The term “Silly Season” is a funny sounding phrase that hides some less than hilarious consequences. As is typical of this time of year, some drivers are lining up new rides for next year (perhaps in a higher division than where they currently compete) while other drivers are finding out their services are no longer needed in 2020. There are only so many seats and there’s more than enough butts to fill them. Watching races, the drivers can become almost like actors on a favorite sitcom, but they are in fact real men and women. In many instances they have spouses and children, a mortgage and other financial obligations. The sudden loss of a paycheck in an uncertain job market isn’t “silly” at all. It’s frightening.
Last week we learned that Daniel Hemric won’t be returning to the No. 8 team next year. It’s widely rumored but not confirmed as this is written that NXS series standout Tyler Reddick will take over that seat. Paul Menard announced his retirement, freeing up the No. 21 team for Matt DiBenedetto, which leaves the seat in the No. 95 car (a satellite operation of JGR) open, possibly for Christopher Bell, who won his seventh NXS race of the season Friday night at Richmond. That still leaves the other standout driver in the NXS series, Cole Custer, looking to potentially land a seat in a Cup race next year. Ford would like to keep Custer in the stable and his dad Joe is a president at SHR (and CEO of their F1 team effort), so that would be an obvious fit, which has to have Daniel Suarez and Clint Bowyer a bit nervous.
The 2019 IndyCar season came to a close Sunday with Colton Herta (Brian’s 19-year-old son) as race winner and Josef Newgarden as series champion. Newgarden’s second title was the 16th for Roger Penske, including three of the last four.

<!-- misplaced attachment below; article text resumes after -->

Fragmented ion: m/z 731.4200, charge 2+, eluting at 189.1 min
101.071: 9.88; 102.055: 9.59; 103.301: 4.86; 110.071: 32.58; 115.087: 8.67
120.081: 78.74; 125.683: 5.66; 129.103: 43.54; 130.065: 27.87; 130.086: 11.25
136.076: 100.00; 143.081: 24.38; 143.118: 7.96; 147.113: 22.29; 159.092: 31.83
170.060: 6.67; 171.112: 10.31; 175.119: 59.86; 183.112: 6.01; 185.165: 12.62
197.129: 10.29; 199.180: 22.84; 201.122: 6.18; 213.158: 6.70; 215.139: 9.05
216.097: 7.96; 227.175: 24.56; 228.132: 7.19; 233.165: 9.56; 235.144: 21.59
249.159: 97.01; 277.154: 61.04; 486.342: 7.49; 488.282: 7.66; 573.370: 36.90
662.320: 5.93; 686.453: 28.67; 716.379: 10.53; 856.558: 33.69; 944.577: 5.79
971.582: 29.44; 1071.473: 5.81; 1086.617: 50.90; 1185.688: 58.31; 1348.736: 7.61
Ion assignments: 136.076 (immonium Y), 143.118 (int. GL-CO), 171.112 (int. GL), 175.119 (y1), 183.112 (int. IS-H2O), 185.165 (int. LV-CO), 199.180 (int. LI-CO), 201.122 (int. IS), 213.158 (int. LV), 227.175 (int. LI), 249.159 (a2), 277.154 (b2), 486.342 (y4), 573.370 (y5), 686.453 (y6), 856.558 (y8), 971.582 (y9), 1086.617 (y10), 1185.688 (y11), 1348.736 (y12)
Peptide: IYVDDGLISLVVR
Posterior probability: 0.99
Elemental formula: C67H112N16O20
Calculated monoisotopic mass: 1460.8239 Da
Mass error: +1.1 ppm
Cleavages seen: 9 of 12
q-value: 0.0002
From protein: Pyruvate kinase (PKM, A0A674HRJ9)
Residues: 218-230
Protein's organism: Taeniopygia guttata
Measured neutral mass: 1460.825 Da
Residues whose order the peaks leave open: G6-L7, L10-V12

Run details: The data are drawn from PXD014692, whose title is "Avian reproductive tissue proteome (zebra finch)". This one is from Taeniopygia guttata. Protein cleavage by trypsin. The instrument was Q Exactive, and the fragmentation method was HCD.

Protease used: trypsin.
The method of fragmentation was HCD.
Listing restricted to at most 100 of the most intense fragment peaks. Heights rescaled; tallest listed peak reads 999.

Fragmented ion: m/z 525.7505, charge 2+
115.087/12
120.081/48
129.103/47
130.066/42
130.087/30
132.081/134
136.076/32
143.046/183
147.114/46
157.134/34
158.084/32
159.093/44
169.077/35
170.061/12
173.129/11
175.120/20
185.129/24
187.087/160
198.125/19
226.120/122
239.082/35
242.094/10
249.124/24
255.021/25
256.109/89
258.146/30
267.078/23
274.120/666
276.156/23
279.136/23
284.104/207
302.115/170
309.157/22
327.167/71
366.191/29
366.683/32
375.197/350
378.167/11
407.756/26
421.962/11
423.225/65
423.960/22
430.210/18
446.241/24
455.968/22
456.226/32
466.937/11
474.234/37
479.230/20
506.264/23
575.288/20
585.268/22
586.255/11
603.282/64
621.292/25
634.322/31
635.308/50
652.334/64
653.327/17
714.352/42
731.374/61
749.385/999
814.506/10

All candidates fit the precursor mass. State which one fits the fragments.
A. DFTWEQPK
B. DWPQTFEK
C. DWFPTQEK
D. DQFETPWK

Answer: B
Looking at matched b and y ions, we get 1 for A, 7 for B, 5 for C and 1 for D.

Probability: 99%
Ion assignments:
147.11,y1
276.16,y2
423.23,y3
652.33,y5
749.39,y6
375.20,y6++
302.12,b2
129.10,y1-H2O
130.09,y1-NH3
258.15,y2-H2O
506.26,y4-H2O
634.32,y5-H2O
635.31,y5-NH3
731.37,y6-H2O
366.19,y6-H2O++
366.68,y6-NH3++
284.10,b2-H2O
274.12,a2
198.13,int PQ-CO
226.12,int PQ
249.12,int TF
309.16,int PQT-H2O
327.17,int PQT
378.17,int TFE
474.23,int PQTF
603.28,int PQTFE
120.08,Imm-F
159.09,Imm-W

The IndyCar schedule is a much more manageable 17 races long, roughly half the number of the annual NASCAR Magical Mystery Tour. The open wheelers start their season in March in Florida and have now ended just three races into the NFL’s autumnal juggernaut. NASCAR, in its arrogance, insists on trying to take on football head to head, a fight it’s never going to win even with this whole playoff mess it’s foisted off on us.
IndyCar plays some games of its own. I believe they still award double points for the Indy 500 (Yes they do. Here it is in their rulebook 188.8.131.52. What sort of professional sport posts its rulebook online so the fans can read it for themselves? I mean besides every one other than NASCAR, of course.) Double points for the season finale seems a bit gimmicky to me. While a season as short as IndyCar might not be ideal for NASCAR right now, it certainly is a direction that the powers that be in Daytona need to be looking. Having the season end at Darlington on Labor Day weekend would be an ideal place to start the discussion.